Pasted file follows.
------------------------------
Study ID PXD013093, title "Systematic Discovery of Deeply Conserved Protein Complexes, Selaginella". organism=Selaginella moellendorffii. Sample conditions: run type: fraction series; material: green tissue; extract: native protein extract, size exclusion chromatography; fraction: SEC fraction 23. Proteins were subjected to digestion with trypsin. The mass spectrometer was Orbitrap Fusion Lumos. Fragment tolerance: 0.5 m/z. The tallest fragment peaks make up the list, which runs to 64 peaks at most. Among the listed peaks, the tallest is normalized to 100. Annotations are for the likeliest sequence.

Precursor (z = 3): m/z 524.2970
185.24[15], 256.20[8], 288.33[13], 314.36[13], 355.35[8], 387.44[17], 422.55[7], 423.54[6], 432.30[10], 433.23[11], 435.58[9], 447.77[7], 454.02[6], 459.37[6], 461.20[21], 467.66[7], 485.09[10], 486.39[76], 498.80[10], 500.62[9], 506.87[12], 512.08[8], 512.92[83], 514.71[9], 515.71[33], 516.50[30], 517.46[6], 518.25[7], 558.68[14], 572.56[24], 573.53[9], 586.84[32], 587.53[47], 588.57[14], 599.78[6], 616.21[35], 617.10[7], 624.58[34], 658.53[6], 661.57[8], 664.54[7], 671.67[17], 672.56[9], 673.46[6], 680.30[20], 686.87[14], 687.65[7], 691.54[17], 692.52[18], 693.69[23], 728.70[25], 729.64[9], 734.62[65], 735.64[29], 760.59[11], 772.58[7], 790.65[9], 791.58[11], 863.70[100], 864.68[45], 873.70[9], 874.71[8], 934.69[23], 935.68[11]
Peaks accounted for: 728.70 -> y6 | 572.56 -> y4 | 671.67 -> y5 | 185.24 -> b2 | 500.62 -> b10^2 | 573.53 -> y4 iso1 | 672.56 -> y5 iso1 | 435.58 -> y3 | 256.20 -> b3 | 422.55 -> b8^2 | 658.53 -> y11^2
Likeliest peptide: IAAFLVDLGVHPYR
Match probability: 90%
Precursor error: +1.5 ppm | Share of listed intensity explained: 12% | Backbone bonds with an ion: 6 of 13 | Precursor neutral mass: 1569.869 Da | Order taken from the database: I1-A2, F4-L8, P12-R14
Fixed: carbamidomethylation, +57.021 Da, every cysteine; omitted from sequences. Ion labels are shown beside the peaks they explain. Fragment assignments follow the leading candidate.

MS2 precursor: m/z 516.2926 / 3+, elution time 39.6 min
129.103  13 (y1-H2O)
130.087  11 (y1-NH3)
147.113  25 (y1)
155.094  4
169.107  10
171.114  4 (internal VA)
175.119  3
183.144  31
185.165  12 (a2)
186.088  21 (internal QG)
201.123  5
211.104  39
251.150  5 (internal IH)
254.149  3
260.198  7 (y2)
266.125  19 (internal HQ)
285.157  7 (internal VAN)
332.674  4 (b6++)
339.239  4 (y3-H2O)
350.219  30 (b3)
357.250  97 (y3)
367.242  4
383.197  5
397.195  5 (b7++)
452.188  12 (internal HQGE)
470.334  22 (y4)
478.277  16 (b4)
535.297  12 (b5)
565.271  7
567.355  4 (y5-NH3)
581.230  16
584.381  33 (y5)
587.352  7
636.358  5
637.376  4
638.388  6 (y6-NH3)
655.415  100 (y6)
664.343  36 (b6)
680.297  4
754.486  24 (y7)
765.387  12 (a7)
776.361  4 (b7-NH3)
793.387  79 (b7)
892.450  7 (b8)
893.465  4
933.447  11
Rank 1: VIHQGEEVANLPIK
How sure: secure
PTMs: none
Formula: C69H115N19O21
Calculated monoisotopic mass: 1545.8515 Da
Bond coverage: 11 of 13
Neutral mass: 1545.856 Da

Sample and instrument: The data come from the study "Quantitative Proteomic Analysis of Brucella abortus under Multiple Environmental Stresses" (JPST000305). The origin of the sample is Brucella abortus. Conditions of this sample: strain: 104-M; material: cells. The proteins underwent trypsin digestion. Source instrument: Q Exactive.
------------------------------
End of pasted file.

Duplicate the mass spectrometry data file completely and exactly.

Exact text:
Study ID PXD013093, title "Systematic Discovery of Deeply Conserved Protein Complexes, Selaginella". organism=Selaginella moellendorffii. Sample conditions: run type: fraction series; material: green tissue; extract: native protein extract, size exclusion chromatography; fraction: SEC fraction 23. Proteins were subjected to digestion with trypsin. The mass spectrometer was Orbitrap Fusion Lumos. Fragment tolerance: 0.5 m/z. The tallest fragment peaks make up the list, which runs to 64 peaks at most. Among the listed peaks, the tallest is normalized to 100. Annotations are for the likeliest sequence.

Precursor (z = 3): m/z 524.2970
185.24[15], 256.20[8], 288.33[13], 314.36[13], 355.35[8], 387.44[17], 422.55[7], 423.54[6], 432.30[10], 433.23[11], 435.58[9], 447.77[7], 454.02[6], 459.37[6], 461.20[21], 467.66[7], 485.09[10], 486.39[76], 498.80[10], 500.62[9], 506.87[12], 512.08[8], 512.92[83], 514.71[9], 515.71[33], 516.50[30], 517.46[6], 518.25[7], 558.68[14], 572.56[24], 573.53[9], 586.84[32], 587.53[47], 588.57[14], 599.78[6], 616.21[35], 617.10[7], 624.58[34], 658.53[6], 661.57[8], 664.54[7], 671.67[17], 672.56[9], 673.46[6], 680.30[20], 686.87[14], 687.65[7], 691.54[17], 692.52[18], 693.69[23], 728.70[25], 729.64[9], 734.62[65], 735.64[29], 760.59[11], 772.58[7], 790.65[9], 791.58[11], 863.70[100], 864.68[45], 873.70[9], 874.71[8], 934.69[23], 935.68[11]
Peaks accounted for: 728.70 -> y6 | 572.56 -> y4 | 671.67 -> y5 | 185.24 -> b2 | 500.62 -> b10^2 | 573.53 -> y4 iso1 | 672.56 -> y5 iso1 | 435.58 -> y3 | 256.20 -> b3 | 422.55 -> b8^2 | 658.53 -> y11^2
Likeliest peptide: IAAFLVDLGVHPYR
Match probability: 90%
Precursor error: +1.5 ppm | Share of listed intensity explained: 12% | Backbone bonds with an ion: 6 of 13 | Precursor neutral mass: 1569.869 Da | Order taken from the database: I1-A2, F4-L8, P12-R14
Fixed: carbamidomethylation, +57.021 Da, every cysteine; omitted from sequences. Ion labels are shown beside the peaks they explain. Fragment assignments follow the leading candidate.

MS2 precursor: m/z 516.2926 / 3+, elution time 39.6 min
129.103  13 (y1-H2O)
130.087  11 (y1-NH3)
147.113  25 (y1)
155.094  4
169.107  10
171.114  4 (internal VA)
175.119  3
183.144  31
185.165  12 (a2)
186.088  21 (internal QG)
201.123  5
211.104  39
251.150  5 (internal IH)
254.149  3
260.198  7 (y2)
266.125  19 (internal HQ)
285.157  7 (internal VAN)
332.674  4 (b6++)
339.239  4 (y3-H2O)
350.219  30 (b3)
357.250  97 (y3)
367.242  4
383.197  5
397.195  5 (b7++)
452.188  12 (internal HQGE)
470.334  22 (y4)
478.277  16 (b4)
535.297  12 (b5)
565.271  7
567.355  4 (y5-NH3)
581.230  16
584.381  33 (y5)
587.352  7
636.358  5
637.376  4
638.388  6 (y6-NH3)
655.415  100 (y6)
664.343  36 (b6)
680.297  4
754.486  24 (y7)
765.387  12 (a7)
776.361  4 (b7-NH3)
793.387  79 (b7)
892.450  7 (b8)
893.465  4
933.447  11
Rank 1: VIHQGEEVANLPIK
How sure: secure
PTMs: none
Formula: C69H115N19O21
Calculated monoisotopic mass: 1545.8515 Da
Bond coverage: 11 of 13
Neutral mass: 1545.856 Da

Sample and instrument: The data come from the study "Quantitative Proteomic Analysis of Brucella abortus under Multiple Environmental Stresses" (JPST000305). The origin of the sample is Brucella abortus. Conditions of this sample: strain: 104-M; material: cells. The proteins underwent trypsin digestion. Source instrument: Q Exactive.